Read the latest updates below. (To see the latest updates, you may need to refresh the page. All times are Eastern. For earlier updates on the pandemic, go here.)
Labor Secretary’s Wife Tests Positive For COVID-19 — 10/14/2020, 8:50 a.m. ET
Trish Scalia, the wife of Labor Secretary Eugene Scalia, has tested positive for the coronavirus, the U.S. Labor Department announced Tuesday night.
Doctors confirmed her positive result on Tuesday afternoon, the agency said in a statement, adding that she was “experiencing mild symptoms but doing well.“
The labor secretary had tested negative and was experiencing no symptoms.
In late September, Eugene and Trish Scalia attended the Rose Garden ceremony that appears to be the source of a COVID-19 outbreak among more than 30 White House insiders. Photos from the event show the labor secretary seated in the second row near Trump adviser Kellyanne Conway, who tested positive as well.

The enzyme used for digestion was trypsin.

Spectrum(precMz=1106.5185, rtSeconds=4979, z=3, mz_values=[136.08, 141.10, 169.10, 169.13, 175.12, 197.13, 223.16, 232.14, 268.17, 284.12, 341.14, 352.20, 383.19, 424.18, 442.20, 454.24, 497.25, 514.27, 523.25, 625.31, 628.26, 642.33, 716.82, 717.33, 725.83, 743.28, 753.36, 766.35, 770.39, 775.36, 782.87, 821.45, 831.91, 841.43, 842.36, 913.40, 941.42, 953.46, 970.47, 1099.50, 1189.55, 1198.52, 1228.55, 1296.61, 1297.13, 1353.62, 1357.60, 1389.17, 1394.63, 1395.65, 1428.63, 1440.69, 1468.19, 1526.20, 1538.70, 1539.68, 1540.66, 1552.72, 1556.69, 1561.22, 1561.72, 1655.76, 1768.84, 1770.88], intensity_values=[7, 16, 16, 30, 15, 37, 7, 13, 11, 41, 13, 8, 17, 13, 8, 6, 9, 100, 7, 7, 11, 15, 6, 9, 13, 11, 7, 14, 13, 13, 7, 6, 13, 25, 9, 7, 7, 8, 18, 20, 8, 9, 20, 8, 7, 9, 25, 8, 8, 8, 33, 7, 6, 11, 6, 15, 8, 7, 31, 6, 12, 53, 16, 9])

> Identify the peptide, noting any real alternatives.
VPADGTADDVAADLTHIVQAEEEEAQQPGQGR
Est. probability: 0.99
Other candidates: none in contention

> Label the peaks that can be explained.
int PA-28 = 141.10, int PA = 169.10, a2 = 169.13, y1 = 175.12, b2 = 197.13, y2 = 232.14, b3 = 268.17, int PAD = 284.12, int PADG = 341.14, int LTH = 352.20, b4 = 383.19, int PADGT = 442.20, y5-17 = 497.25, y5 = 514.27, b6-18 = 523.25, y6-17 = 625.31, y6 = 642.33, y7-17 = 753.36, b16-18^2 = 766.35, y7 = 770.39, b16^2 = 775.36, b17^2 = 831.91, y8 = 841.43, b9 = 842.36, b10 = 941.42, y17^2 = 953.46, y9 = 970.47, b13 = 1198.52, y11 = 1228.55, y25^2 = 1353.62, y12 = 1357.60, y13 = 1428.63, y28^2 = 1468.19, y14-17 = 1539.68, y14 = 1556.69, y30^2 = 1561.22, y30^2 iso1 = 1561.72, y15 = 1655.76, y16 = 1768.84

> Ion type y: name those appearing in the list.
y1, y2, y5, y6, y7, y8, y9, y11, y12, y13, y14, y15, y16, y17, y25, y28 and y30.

Other photos show the labor secretary, who is the son of the late Supreme Court Justice Antonin Scalia, mingling inside the White House without a face mask. His mother, Maureen, was also in attendance.
— Dave Jamieson
White House Says Trump Is Negative For COVID-19 ― 10/12/2020, 5:53 p.m. ET
President Donald Trump has tested negative for COVID-19 on consecutive days, his physician said Monday.
The news comes more than a week after the president revealed he was ill with the coronavirus and was hospitalized for three nights.
His results were determined by the Abbott BinaxNOW antigen card, a type of rapid test, his doctor said. His medical team is now confident that “the president is not infectious to others.”
― Lydia O’Connor
W.H. Chief Of Staff Refuses To Wear Mask While Addressing Reporters ― 10/12/20, 2 p.m. ET
White House chief of staff Mark Meadows on Monday refused to keep his mask on to address reporters, despite a recent coronavirus outbreak that infected at least 10 people in the White House, including President Donald Trump.
In a video the incident, Meadows can be seen stopping to talk to members of the press as he walks down a hallway in the U.S. Capitol.
“I tell ya what. Let me do this. Let me pull this away,” Meadows, donning a black mask, tells the reporters while grabbing a microphone stand and walking backward for a few feet.
“And then, that way, I can take this off to talk,” he says as he removes his mask, prompting at least one reporter to let out a groan.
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